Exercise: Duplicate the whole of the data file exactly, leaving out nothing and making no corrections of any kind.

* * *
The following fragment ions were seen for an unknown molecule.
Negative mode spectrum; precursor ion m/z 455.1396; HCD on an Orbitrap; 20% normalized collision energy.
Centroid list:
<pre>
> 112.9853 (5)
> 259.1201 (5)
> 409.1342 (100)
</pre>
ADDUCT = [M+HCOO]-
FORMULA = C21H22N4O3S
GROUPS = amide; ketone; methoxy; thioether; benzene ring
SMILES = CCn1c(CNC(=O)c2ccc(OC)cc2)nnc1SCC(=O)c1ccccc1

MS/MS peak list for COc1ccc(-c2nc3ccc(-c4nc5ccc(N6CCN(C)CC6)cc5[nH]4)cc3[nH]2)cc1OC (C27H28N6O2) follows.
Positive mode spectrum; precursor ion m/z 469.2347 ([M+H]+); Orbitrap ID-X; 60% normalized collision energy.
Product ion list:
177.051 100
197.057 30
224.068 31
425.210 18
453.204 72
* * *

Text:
The following fragment ions were seen for an unknown molecule.
Negative mode spectrum; precursor ion m/z 455.1396; HCD on an Orbitrap; 20% normalized collision energy.
Centroid list:
<pre>
> 112.9853 (5)
> 259.1201 (5)
> 409.1342 (100)
</pre>
ADDUCT = [M+HCOO]-
FORMULA = C21H22N4O3S
GROUPS = amide; ketone; methoxy; thioether; benzene ring
SMILES = CCn1c(CNC(=O)c2ccc(OC)cc2)nnc1SCC(=O)c1ccccc1

MS/MS peak list for COc1ccc(-c2nc3ccc(-c4nc5ccc(N6CCN(C)CC6)cc5[nH]4)cc3[nH]2)cc1OC (C27H28N6O2) follows.
Positive mode spectrum; precursor ion m/z 469.2347 ([M+H]+); Orbitrap ID-X; 60% normalized collision energy.
Product ion list:
177.051 100
197.057 30
224.068 31
425.210 18
453.204 72